The Minds Behind True Rec Kayaks E-mail
Monday, 23 September 2013 00:00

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Malcontent kayak anglers usually make the best inventors, and for Chris Peterson and Glenn Gippner, this credo sums up their version of the American dream. Dissatisfied with the market's current offerings, the pair of childhood friends set out to design, build, and bring to market a boat that met their collective needs as fishermen, divers, hunters, and spearfishermen. Operating under the name, True Recreation Kayaks, the pair combined their diverse skill sets, and came up with the Dive Fish Paddle, or DFP. The boat features deploy-able pontoons, a prioritization of stability, and storage capabilities aimed at a wide demographic of sportsmen.

According to Gippner, "Like a lot of people, we just don't fish off of our kayaks. We also like to dive, hunt and go camping. The whole idea around the DFP came after Chris (who is an avid diver) was looking for a kayak to use to dive off shore. He really couldn't find anything that offered 'easy' access in and out of the water, as well as ample enough storage." Peterson added, "The origins of the DFP kayak started out as the DS1 (Dive Ship one) kayak for diving. Being that there was not much out there for the diver or spear fishing specific user, we sent out to design one. The original design was of a semi-submersible kayak designed to allow easy access to all waters by means of partially submerging. The original view was to create a 'tree stand-like' position for spearing fish in heavy kelp areas of the ocean. Being that both Glenn and I are former Marines, we saw other potential applications with the handicapped and the Wounded Veterans Program. It was a complex yet simple design that used valves, plumbing, and an air cylinder to cycle the submersible. During the prototyping of the DS1, we had discovered the vessel was hard to stabilize when in the submerged position, so we added stabilizer pontoons made out of PVC and insulation foam to control the craft; when the vessel was in the horizontal position the pontoons gave amazing stability, so much so you could stand on it, and most importantly, FISH!"

A thirteen foot long chunk of plastic, is, however, an expensive item to produce, and the duo's entry into the market has been met with a bit of financial difficulty. Gippner stated, "Kayak molds and the other tooling necessary are very expensive. We attempted crowd funding with the hopes of being able to go into production and still maintain complete control over the company. Since that wasn't really in the cards for us, we are now hoping to partner with an investor who has the same passion or at least understands where we are coming from and what we are trying to achieve. We are working very hard to make this possible in order to get into production and deliver the DFP to the market." Public curiosity, however, seems to be on their side. Adds Gippner, "Getting interest in the DFP really hasn't seemed to be that difficult. We have received a lot of interest from individuals, as well as both big box and small retailers. We attribute this to the well thought out and unique design. Most of the comments we receive center around the 'you thought of everything' response, which is very motivating to us. We are very confident that we can compete with the larger brands."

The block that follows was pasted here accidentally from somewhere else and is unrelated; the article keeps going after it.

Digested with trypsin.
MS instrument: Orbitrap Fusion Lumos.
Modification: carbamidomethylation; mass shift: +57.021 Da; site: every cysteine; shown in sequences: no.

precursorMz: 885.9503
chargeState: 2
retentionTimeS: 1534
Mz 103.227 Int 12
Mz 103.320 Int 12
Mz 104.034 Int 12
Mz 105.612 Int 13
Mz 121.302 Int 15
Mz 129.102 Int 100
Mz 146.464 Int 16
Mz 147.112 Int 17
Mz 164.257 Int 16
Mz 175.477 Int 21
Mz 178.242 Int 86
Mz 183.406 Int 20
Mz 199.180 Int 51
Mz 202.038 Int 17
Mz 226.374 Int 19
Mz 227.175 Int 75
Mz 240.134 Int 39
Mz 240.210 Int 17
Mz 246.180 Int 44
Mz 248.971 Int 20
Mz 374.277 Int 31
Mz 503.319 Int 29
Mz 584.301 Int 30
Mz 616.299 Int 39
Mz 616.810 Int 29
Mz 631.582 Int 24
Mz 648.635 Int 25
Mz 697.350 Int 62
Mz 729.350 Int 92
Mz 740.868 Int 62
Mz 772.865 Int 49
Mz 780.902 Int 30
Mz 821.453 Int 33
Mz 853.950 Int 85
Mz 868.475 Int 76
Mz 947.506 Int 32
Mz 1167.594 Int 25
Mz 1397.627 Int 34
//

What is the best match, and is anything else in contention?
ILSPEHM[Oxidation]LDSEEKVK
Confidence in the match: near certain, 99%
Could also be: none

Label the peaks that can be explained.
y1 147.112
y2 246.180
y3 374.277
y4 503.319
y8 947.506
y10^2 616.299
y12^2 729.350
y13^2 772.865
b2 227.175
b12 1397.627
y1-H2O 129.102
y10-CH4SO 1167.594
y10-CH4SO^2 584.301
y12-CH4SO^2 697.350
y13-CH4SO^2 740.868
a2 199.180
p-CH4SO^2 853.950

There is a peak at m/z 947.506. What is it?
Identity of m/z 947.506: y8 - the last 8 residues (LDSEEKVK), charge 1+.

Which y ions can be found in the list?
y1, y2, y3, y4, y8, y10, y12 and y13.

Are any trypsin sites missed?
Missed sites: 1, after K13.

Indeed a lot of thought has fueled the design of the DFP, and this mental energy is largely a product of the two men's backgrounds. Gippner has spent years in the construction industry, and, after working his way up to project manager, has overseen several multi-million dollar developments. "I have always had the dream of being self employed and experiencing running individual large scale projects from start to finish was really an eye opener of what I was capable of," said Gippner. "Partnering with my longtime friend, Chris, a very talented and brilliant designer, added the missing piece and gave us a very competitive product right out of the gate."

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In perfect complement to Gippner's managerial skills, Peterson does, indeed, bring to the table a wealth of experience from the design world. "My past experience with aviation, personal watercraft, and the study of mechanical engineering has a direct influence on the development of the DFP kayak. I've been involved with aviation my whole live, working with corporate jets, rebuilding planes, and manufacturing turbojet conversion kits for agricultural aircraft. The knowledge I gained working with complex aviation mechanical systems gave me the confidence to build and design kayaks. My love for personal watercraft came into play halfway into my aviation career; taking a break from aircraft, I started building and repairing PWC at a reputable repair shop. The knowledge I gained about hull design and handling for PWC influenced the outcome of the hull design of the DFP kayak. The combination of aviation, watercraft, and mechanical engineering knowledge all made it possible to design one amazing kayak, and future kayaks to come."

Gippner and Peterson are currently searching for an investor to help bring their dream to life. To learn more about the boys and their invention, head to the True Rec website.

 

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